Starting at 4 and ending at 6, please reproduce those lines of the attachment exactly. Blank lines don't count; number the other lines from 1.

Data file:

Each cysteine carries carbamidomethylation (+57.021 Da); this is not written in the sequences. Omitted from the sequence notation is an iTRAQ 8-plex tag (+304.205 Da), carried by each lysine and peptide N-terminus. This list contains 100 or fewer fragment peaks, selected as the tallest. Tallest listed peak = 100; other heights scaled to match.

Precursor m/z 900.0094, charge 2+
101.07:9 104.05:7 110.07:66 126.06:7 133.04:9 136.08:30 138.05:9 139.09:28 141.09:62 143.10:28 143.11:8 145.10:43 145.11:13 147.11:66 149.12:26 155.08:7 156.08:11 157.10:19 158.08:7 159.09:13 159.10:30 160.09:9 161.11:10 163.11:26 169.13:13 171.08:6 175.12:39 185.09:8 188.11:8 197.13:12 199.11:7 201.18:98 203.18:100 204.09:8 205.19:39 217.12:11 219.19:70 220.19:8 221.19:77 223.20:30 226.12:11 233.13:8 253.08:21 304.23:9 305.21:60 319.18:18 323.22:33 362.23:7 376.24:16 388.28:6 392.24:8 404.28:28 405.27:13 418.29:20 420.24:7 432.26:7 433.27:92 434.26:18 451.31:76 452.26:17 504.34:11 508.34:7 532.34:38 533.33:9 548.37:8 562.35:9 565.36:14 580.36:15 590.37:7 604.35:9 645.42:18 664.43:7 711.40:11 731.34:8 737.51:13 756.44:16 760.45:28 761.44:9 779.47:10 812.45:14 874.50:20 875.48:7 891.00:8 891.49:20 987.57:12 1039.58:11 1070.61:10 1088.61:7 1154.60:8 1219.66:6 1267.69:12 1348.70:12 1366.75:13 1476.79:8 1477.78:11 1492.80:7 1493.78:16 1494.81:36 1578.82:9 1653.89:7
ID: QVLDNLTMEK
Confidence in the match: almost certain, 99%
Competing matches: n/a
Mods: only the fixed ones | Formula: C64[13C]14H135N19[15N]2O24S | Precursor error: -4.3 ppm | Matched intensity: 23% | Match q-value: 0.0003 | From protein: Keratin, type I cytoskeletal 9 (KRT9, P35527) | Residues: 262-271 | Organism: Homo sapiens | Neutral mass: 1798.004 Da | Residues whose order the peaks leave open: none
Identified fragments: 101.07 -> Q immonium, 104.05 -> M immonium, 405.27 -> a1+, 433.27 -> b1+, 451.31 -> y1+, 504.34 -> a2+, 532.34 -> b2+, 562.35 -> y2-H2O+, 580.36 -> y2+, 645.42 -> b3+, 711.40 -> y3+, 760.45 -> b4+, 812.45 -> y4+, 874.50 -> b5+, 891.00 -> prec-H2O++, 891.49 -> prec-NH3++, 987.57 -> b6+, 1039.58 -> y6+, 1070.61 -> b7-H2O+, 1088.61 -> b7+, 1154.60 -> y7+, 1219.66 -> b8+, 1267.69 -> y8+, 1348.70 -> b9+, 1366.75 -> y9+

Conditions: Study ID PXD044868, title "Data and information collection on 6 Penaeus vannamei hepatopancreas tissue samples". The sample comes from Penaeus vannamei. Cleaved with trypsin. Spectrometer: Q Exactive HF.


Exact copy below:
ID: QVLDNLTMEK
Confidence in the match: almost certain, 99%
Competing matches: n/a